Bridgestone Golf’s new Tour B line of premium, multi-layer urethane covered balls – like its previous Tour B line – again will offer four options, more than any other major brand.
That, however, is where the similarities pretty much end. The new Tour B line isn’t merely a continuation of the previous series with a subtle tweak here and there. Rather it is a complete reimagining of the line, save for the names which will remain Tour B X, Tour B XS, Tour B RX and Tour B RXS to cover a wide swath of swing speeds, launch conditions and feel preferences.
The new line started with pondering a question every golf-ball designer has dealt with since the modern-ball era began in 2000: how to increase driver distance while enhancing greenside spin? The result usually coming in the form of some sort of compromise between the two.
Fortunately for Bridgestone, it’s a company used to dealing with rubber-based products and has more than 900 rubber and polymer engineers worldwide. Bridgestone leaned on that expertise – along with the input of 15-time Major champion Tiger Woods – to try to decouple that problem and arrived at a new cover formulation in the process.
Named “Reactiv” by the company, the cover utilises an “impact modifier” – an additive to the urethane that acts as a shock absorber on slow-impact shots, thus delivering more spin. It’s also highly resilient on longer shots with faster swings for more distance. In short, the cover behaves differently dependent on the force of the impact. Impact modifiers have been used in automotive, electrical and electronic industries for similar dual purposes.
“It’s a new technology that we have been working on for several years,” said Elliot Mellow, marketing manager for Bridgestone golf balls. “It’s not easy to work with, so it took some time.”
All the balls in the series will feature versions of Bridgestone’s graduational core design that gets firmer as it moves to out towards the cover to produce better energy transfer and less spin. The core also is slightly larger than the previous version and slight changes have been made to the dual-dimple pattern (smoother edges on the larger dimples) to create less drag for better performance in the wind. The three-piece balls also contain the company’s “activation acceleration mantle” layer.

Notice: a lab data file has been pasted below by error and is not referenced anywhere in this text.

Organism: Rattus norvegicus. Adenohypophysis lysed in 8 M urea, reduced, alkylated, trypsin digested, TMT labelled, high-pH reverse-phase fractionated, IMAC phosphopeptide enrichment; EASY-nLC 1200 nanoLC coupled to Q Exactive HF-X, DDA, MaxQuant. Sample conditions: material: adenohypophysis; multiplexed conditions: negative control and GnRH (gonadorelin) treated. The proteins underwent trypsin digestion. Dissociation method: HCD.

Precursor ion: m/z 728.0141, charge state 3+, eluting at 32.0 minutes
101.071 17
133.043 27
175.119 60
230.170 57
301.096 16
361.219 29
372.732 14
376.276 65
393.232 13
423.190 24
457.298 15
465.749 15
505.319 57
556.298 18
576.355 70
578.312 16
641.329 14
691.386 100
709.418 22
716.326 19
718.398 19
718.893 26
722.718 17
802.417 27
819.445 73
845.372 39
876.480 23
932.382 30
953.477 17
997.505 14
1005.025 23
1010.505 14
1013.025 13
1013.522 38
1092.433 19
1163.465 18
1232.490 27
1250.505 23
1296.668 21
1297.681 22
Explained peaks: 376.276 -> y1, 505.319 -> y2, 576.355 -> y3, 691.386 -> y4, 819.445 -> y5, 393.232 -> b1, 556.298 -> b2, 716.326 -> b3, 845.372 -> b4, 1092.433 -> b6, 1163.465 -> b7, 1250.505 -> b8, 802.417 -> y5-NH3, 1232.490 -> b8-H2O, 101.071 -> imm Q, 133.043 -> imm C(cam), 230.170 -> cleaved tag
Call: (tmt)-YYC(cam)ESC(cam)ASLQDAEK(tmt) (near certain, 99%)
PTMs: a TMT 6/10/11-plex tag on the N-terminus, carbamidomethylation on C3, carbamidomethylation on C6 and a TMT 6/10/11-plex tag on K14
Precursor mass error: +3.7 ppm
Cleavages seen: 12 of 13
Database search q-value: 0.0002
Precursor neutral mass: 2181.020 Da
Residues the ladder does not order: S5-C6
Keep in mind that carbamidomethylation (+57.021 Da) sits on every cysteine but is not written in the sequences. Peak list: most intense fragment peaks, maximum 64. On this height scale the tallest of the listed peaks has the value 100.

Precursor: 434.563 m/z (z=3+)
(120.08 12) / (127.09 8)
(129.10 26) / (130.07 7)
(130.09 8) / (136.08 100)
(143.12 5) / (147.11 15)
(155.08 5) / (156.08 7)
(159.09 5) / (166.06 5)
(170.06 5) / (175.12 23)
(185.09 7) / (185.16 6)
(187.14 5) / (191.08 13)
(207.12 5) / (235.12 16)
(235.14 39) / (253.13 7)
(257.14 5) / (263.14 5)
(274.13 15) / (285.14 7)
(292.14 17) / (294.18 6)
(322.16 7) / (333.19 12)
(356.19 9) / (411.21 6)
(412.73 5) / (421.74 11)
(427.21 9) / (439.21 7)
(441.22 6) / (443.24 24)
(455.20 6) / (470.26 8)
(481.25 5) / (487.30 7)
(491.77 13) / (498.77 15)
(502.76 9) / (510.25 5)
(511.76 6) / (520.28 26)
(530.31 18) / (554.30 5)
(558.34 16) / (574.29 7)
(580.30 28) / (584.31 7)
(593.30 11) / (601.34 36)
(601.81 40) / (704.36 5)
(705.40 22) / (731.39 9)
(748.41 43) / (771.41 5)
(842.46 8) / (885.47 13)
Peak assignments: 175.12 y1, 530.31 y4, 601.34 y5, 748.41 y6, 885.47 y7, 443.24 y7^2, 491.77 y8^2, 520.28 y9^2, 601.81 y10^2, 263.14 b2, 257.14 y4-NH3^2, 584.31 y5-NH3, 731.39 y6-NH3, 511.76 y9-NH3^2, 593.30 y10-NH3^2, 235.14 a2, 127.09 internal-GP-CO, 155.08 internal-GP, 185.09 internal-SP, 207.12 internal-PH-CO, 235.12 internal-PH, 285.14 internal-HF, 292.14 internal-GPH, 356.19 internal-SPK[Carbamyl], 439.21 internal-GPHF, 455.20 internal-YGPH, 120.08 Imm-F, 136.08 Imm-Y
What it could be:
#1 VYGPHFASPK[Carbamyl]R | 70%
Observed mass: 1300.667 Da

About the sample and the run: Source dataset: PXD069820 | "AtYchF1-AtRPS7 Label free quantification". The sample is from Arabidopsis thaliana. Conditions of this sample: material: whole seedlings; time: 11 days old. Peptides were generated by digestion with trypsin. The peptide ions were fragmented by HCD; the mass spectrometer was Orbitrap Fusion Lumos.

As for Woods, he has spent two years testing new balls for Bridgestone, offering feedback at every level. During a test session last February, Woods told Golf Digest, “My main thing with the guys at Bridgestone is I know my feel at impact and I know where the ball needs to be in my window and if it’s not there, I can tell them where it should be and they’re going to be able to tell me the reasons why it’s not and how we address it.”
While Bridgestone staffers Matt Kuchar and Bryson DeChambeau already have the Tour B X in play, Woods will be teeing it up for the first time in competition at the Farmers Insurance Open this week.
“Working closely with the R&D team I’ve been able to take ownership of this design more than any other ball spec in my career,” Woods said in a statement.
Of course, not everyone swings like Tiger Woods, which is why in addition to the Tour B X and Tour B XS which is designed for players swinging 105 miles per hour or more, the company will continue to produce the Tour B RX and Tour B RXS for players swinging less than that. Fred Couples and Rocco Mediate are expected to us the RXS version on the PGA Tour Champions.
Tour pros, of course, have immediate access to ball fitting any time they want it. To help provide as close to that service as possible to everyday players, Bridgestone – long a proponent of ball fitting – is also introducing its VFIT service where golfers take a video of their swing, send it in and receive a ball-fitting recommendation. The video is of a driver swing and needs to be shot ion a specific manner so an algorithm can calculate the player’s launch conditions from which a ball recommendation will be made, usually within 24 hours. For more information on VFIT, click here.